There is a somewhat chequered history to the reissue of Contemporary recordings. The principal vehicle of reissuing the Contemporary Catalogue during the Fantasy Years was OJC – Original Jazz Classics – founded in 1983 as an imprint of Fantasy Records.
“OK I found this note from John Koenig. Just something to keep in mind. One other non-RIAA info from John Koenig, son of Contemporary founded Lester Koenig.” –
Myles B. Astor,
“A lot of the OJC recuts sounded terrible because up at Fantasy, they ignored the fact that we didn’t recording use the RIAA curve, but rather, an ad-hoc noise reduction regime devised by Roy DuNann. Some of the “audiophile” reissues also sounded pretty terrible (although I do recall Steve Hoffman’s as sounding good).Also, our records from the ’50s through the ’70s were recorded dry. It was always intended that reverb would be added in mastering, and it was. (We had an EMT mono plate.)In ’78 and ’79, our cutting system was sounding beautiful; I’d replaced our original HAECO cutting amp (Serial Number 1 — Howard Holzer had built it in his garage) with newer (but still vintage) Haeco tube cutting amps I bought from Frank Virtue in Philadelphia when he liquidated his studio. Haeco #1 sounded great, but it was constantly breaking down and Roy DuNann, who was then at A & M got tired of fixing it and twisted my arm to retool and hooked me up with Frank. And I’m glad he did. Our system was really at its best in that era. So, the sides I cut during that period were the absolute best-sounding Contemporary’s.Period. Some of the earlier ones (mid-’60s onward) were really good, too, but the “originals” from the ’50s weren’t so great. This is because the stereo cutterhead technology improved logarithmically in the ’60s and by the late ’60s, our system was really sounding great. Sad to say, there weren’t too many Contemporary titles recorded during that period, but you can hear the quality on lots of A & Ms and Elektras from that time period. Herb Alpert and Jac Holzman were big fans of my father’s, and they wanted him to cut their masters. Although my father liked and admired Herb and Jac, he wanted to be making his own records, not mastering other people’s. So cut their stuff for a while, but eventually he hired and trained Bernie Grundman to be Contemporary’s mastering guy. (Incidentally, I’d been trained on our system starting in around 1969.)After Bernie was hired away by Herb to head up A & M’s mastering, we didn’t do as much custom work. My father died at the end of ’77, and I came back from my position as a cellist in the Swedish Radio Symphony (look it up). During the three years we remained at our original facility on Melrose Place, we had to replace metal parts on our catalogue to keep our titles in print. It was a constant thing. I myself cut hundreds of sides. Unfortunately, we had to move in 1980 and that was the end of Contemporary’s mastering studio.”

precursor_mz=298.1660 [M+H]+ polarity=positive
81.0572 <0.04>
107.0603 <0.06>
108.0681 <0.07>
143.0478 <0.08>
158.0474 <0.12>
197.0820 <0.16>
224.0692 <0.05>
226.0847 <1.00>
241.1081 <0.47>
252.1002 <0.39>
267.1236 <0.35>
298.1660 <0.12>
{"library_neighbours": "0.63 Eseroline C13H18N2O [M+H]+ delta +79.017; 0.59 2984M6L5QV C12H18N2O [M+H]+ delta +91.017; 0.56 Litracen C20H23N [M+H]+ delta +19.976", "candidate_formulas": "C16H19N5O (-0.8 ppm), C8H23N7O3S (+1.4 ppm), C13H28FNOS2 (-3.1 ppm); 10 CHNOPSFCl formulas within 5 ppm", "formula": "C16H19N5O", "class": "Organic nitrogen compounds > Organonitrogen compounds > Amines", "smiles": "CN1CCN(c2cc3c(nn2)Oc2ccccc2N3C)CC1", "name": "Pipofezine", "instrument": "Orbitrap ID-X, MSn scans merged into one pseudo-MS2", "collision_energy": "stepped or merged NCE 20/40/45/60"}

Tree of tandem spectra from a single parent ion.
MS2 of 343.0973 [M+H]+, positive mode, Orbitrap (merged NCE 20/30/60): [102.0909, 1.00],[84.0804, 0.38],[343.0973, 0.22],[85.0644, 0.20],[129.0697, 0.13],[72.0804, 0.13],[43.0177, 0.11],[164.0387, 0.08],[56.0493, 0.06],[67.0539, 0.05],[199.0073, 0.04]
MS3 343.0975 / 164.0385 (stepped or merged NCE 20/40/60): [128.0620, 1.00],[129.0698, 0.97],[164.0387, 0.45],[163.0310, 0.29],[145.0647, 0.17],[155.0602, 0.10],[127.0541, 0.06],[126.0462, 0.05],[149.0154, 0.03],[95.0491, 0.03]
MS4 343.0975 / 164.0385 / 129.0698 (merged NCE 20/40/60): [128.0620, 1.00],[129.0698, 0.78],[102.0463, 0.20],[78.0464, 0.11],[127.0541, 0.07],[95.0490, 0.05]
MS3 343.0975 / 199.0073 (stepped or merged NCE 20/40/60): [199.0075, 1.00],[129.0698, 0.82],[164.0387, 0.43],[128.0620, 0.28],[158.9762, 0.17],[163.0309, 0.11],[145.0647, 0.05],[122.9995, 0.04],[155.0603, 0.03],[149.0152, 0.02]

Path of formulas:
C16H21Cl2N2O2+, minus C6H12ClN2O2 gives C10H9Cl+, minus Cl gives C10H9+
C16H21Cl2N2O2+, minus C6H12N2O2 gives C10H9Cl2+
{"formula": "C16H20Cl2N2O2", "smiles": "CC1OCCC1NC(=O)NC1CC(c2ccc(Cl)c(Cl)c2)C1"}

Concord Music have owned the Contemporary Catalogue since.
Engineer George Horn is credited with remastering many of the catalogue
Phil de Lancie (late 90s) claims to have used original tapes in reissues, though no detail has been given as to the analogue (or solid state/ digital) supporting technology that was commonly in use at that time.
“Now, it’s indisputable that Phil DeLancie is credited on the jacket, but I see George Horn‘s writing in the dead wax of the actual record, so I really have no way of knowing whether Mr De Lancie in fact had anything to do with the copies I was auditioning. They don’t sound digital to me, they’re just like other good George Horn-mastered records I’ve heard from this period.”
The Original Jazz Classic Reissues Series was launched in 2010, produced by Concord Music Group. Each title in the series featured 24-bit remastering.